As with most marketing, there is no silver bullet to B2B influencer marketing but there are some essential best practices and strategies that have been proven time and time again. To uncover that secret sauce of working with B2B influencers, Episode 12 of the Inside Influence Show features Paul Dobson, Senior Director, Social and Influencer Marketing at Citrix.
In addition to a few highlights from the 2020 State of B2B Influencer Marketing report, we discussed Paul’s experience working with influencers at Citrix as well as:
- Where influencer marketing fits in the mix at Citrix
- Tips on being great at influencer marketing for a B2B technology brand
- Influencer Marketing vs. Influencer Relations
- The impact of influencer marketing on customer experience
- Advice on starting an influencer marketing program at a B2B brand
- How to get executive buy-in to an influencer marketing program
- How to decide which influencers to work with
- Examples of influencer engagement
- Opportunities to grow influence with B2B brand executives
- How agencies can be most helpful to B2B brands with influencer marketing
- Predictions of influencer marketing in 2021
Check out the full interview podcast here:
See the full video interview of Inside Influence Episode 12 with Paul Dobson here:
Below is a highlight transcription of our discussion.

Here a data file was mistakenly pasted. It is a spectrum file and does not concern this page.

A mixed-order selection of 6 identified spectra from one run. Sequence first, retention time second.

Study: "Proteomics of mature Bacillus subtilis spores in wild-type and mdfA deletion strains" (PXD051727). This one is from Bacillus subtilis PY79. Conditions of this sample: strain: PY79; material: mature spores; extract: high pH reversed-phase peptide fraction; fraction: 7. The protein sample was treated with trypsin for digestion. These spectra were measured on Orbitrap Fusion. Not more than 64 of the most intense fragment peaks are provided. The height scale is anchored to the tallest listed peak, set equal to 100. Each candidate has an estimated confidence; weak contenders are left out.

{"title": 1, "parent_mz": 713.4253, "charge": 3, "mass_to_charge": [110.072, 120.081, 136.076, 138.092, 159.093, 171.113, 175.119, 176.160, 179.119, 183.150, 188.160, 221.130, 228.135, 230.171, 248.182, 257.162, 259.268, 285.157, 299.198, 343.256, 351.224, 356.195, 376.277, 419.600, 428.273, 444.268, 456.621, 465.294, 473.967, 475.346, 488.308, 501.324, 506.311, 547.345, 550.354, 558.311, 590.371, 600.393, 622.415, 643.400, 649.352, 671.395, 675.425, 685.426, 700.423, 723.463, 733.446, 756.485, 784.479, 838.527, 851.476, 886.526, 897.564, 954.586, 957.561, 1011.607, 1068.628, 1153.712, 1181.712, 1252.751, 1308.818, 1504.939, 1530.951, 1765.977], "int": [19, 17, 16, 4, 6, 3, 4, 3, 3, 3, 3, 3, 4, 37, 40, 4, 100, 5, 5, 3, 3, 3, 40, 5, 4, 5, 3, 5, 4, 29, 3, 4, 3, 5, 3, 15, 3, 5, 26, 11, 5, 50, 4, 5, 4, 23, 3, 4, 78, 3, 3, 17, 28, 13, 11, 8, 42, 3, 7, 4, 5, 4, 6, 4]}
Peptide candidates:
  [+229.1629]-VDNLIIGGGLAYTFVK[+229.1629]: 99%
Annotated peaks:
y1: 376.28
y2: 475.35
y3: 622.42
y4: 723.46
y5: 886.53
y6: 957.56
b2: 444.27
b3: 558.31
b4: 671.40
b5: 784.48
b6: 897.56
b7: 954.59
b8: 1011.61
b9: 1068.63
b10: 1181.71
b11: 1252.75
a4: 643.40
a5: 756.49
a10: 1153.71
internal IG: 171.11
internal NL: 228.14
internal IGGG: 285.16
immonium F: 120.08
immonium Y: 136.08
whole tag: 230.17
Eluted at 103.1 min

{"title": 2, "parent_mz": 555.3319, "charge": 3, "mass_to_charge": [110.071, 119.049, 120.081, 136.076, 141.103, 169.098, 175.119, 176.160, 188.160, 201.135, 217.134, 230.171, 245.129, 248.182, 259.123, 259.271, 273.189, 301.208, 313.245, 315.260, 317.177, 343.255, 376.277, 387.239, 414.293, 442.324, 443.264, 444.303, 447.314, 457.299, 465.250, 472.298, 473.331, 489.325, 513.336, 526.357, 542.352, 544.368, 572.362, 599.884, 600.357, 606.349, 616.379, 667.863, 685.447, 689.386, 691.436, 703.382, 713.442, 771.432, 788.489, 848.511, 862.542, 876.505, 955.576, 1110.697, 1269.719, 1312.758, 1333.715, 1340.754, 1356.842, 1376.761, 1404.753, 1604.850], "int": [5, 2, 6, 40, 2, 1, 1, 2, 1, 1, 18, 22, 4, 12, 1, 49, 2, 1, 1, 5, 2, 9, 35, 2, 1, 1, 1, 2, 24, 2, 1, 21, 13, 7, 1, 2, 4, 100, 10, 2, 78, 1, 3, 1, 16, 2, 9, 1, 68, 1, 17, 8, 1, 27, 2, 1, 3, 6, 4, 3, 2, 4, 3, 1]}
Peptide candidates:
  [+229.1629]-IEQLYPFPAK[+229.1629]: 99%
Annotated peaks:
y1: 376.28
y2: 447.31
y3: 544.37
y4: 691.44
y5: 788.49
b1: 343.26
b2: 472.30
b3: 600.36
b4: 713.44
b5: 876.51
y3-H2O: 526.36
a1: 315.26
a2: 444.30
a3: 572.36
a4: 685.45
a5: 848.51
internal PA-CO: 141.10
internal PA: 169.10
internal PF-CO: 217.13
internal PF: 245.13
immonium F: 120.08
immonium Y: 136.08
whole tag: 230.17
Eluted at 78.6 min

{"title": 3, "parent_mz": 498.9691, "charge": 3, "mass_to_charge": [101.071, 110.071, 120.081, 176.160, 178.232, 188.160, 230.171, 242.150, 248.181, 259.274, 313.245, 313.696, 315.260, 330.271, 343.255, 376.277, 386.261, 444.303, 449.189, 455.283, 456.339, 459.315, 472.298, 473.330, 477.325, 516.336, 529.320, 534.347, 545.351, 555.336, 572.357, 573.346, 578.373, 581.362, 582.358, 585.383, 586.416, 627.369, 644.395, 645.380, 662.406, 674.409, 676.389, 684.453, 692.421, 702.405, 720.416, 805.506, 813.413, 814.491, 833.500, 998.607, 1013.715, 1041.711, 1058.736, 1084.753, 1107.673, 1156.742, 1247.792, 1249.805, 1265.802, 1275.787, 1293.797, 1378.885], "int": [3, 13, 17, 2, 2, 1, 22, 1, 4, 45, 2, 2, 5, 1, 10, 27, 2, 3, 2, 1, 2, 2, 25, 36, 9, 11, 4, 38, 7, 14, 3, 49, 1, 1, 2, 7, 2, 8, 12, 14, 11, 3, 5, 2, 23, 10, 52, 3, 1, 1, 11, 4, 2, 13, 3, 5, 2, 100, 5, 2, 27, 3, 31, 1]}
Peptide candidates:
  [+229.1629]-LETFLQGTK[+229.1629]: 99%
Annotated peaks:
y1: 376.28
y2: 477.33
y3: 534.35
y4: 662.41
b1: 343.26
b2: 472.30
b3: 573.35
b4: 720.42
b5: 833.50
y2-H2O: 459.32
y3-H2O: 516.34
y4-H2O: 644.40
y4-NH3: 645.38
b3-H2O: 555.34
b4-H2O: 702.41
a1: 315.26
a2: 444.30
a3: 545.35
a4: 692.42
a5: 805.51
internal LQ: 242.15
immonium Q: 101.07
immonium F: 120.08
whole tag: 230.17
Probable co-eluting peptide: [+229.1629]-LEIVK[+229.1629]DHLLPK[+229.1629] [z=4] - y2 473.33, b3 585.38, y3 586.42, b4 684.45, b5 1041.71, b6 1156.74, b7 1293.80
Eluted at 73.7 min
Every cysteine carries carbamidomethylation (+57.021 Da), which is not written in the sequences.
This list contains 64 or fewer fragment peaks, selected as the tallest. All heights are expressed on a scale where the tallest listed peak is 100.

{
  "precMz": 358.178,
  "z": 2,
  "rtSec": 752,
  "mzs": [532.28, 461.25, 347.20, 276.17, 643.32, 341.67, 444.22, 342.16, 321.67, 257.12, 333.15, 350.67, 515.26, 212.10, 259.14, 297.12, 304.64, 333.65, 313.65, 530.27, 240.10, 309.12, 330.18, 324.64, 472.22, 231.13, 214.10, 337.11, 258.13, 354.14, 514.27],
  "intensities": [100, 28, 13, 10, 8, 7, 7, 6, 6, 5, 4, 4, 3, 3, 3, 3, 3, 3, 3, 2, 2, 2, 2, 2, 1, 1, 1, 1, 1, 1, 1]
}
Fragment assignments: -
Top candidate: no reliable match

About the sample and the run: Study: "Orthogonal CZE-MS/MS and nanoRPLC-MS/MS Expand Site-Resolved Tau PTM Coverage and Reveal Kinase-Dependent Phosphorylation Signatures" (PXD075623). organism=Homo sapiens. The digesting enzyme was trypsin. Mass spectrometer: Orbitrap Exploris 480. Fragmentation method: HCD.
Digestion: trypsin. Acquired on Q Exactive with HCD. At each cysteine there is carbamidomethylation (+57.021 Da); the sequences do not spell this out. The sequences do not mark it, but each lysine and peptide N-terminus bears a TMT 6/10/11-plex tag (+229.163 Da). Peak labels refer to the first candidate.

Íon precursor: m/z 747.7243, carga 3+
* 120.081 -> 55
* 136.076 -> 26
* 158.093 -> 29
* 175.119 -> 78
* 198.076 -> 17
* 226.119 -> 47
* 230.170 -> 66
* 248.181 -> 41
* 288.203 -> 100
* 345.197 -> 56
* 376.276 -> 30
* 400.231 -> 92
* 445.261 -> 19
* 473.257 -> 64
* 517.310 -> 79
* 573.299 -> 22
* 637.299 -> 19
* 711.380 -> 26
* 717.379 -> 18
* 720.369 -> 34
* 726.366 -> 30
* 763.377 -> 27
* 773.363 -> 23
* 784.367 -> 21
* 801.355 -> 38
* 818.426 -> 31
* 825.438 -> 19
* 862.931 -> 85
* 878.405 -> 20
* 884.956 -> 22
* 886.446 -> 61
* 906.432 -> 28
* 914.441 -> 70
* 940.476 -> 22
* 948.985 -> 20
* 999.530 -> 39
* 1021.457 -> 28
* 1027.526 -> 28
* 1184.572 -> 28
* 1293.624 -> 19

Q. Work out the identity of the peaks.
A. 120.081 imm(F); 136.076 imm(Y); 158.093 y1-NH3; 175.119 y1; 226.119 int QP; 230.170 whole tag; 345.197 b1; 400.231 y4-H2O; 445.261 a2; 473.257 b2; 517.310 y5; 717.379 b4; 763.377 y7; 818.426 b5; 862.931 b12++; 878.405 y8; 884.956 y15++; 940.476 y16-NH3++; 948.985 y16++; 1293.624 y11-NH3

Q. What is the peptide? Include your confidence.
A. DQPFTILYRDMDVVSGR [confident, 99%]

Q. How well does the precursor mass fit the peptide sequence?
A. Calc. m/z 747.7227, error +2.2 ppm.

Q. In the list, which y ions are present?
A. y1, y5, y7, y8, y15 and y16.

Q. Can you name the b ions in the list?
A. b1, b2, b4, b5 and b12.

Tell us about your role at Citrix and where influencer marketing fits?
Paul: I’ve been on quite a journey through Citrix. I started off in the PR side of things. So, to some extent I’ve always been working with with influencers. The media, then went into analyst relations, so the Gartners and Forresters of the world and now social and influencer influencer marketing as well. I really enjoy this aspect of my role and, you know, sitting in corporate communications means getting good exposure to a range of influencers that have gotten me here in my career. Being head of social media means that I also have a lot closer ties to the marketing organization and how we execute that. So it’s really the best of both worlds as far as I’m concerned.
Influencer marketing is an interesting split sometimes between PR and comms or marketing. You seem to be in a sweet spot.
Paul: Absolutely. So it’s kind of interesting the way that we’re approaching marketing, et cetera now is we’re really evolving it somewhat. The barriers between the teams are starting to break down a little bit more effectively. We’re really forming pods and tiger teams around certain campaigns and projects. It helps to be able to understand what’s going on elsewhere and it is a real sweet spot because obviously the influence has come from many pools, not just a traditional B2B influencers.